In addition to button controls, you can also operate the Sensibo Pure using the Sensibo app. This is actually the preferred option, since you’ll be able to access extra features that aren’t otherwise available. The Sensibo app is free, and installs easily on both Android and iOS devices. Once it’s installed, it will need to be paired with your Pure. Follow the instructions for Bluetooth pairing, and you’ll be prompted to enter your WiFi password. Once that’s done, your air purifier will be connected to the web and paired with your smartphone. You can then optionally set up additional controls for Alexa, Google Assistant, or Apple HomeKit.
Within the app, you’ll be able to do everything you can do from the physical controls. You’ll also be able to monitor your home’s air quality in real time, from anywhere in the world. The app also enables additional functions for the automatic filter mode. When your filter is online, it will automatically receive updates from street level pollution reports. From there, it will estimate outdoor pollution levels and adjust for extra contamination coming in from outside.
When you activate the Pure Boost function, you get to take advantage of geolocation. With Pure Boost active, the Sensibo Pure will actually know whether you’re home or not. When you’re home, it will keep the fan in low mode, which is little more than a quiet purr. When you’re gone, the fan will speed up, which is louder, but cleans the air far more quickly. The Pure will also automatically integrate with your air conditioner if you’re using a Sensibo AC Controller. When the air quality gets extremely low, it will engage your air conditioner’s fan to help cycle air faster. This will improve circulation and the cleaning performance of the filter.
Each Pure air purifier is rated for 173 square feet of coverage. This goes up to 294 square feet apiece with Pure Boost active. This is not half bad, but the base number of 173 square feet is small for the size of the filter. On the plus side, with more than one filter, you can cover even an entire house. The app is even prepared for this, with the ability to name and separately control multiple purifiers. When you check in on them, they can be described as “Master Bedroom” or “Kitchen,” for instance, for easy reference.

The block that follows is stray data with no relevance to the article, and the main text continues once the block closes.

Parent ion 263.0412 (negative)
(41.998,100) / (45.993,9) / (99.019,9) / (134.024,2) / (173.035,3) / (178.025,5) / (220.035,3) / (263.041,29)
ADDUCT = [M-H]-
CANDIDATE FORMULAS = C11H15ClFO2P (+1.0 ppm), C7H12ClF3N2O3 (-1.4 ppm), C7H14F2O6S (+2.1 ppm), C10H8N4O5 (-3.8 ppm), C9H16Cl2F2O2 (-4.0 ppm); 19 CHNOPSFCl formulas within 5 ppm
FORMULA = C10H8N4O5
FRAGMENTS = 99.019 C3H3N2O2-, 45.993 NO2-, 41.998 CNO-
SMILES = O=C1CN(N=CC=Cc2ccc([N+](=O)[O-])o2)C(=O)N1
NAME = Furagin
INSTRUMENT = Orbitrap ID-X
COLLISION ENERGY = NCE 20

If you need to get maximum coverage from a single filter, consider the Zigma Aerio-300. It has a massive coverage area of 1,580 square feet, with a built-in UV sanitizer and ionizer. That said, ionizers have become controversial, so you may want to leave that function off.
The Sensibo Pure filter consists of a single, one-piece unit with three built-in stages. This single-piece design has its benefits and its drawbacks. On the one hand, you don’t have to cut a separate pre-filter or mess around with multiple parts. On the other hand, if one filter component gets saturated prematurely, the entire cylinder is shot. Replacement filters are pricey, but they’re easy to pay for. You can either buy a pair straight-up, or subscribe and have them shipped semi-annually. They’re also easy to replace. You just unscrew the bottom of the housing, pull out the old canister, and insert the new.
The three-layer canister consists of a pre-filter, a HEPA filter, and an activated carbon filter. The pre-filter is a tight mesh, which is meant to trap larger particles. This layer collects most dust, pet hair, and other similar contaminants. The primary purpose is to remove these materials early, before they have a chance to clog the inner filter.
The second layer is the HEPA filter, and it’s the workhorse of the bunch. This layer removes over 99.9% of all particles, all the way down to 0.1 micrometers in diameter. That’s less than 1% of the diameter of a human hair, and it’s fine enough to trap almost everything. Yes, it will capture pollen and mold spores. But it also removes smoke particles, and even many viruses and bacteria.
The inner layer is the activated carbon filter, and it’s a bit different from the other two. This layer isn’t meant to capture particles. Although it shouldn’t need to worry about any, since particles have been captured by the HEPA filter. Instead, the carbon filter removes chemicals and odors from the air. It’s highly effective against pet odors, cooking smells, and tobacco smoke. It also helps remove VOCs, like the formaldehyde that leaks from new upholstery.
With all of that being said, maybe you want a more basic, old-school filter. In that case, consider the Afloia Air Purifier. It has no smart controls or online features, just simple manual controls and a very powerful fan and filter. It also sports a built-in UV sanitizer.
The Sensibo Pure has more smart features than any other air purifier we’ve looked at. It not only measures the air quality in your home, but outside as well. It even keeps track of whether your home or not, so as to avoid making too much noise. And if you need to cover a wide area, you can sync as many of them as you like with your smartphone app. There’s a lot to like here, and our complaints were fairly minor.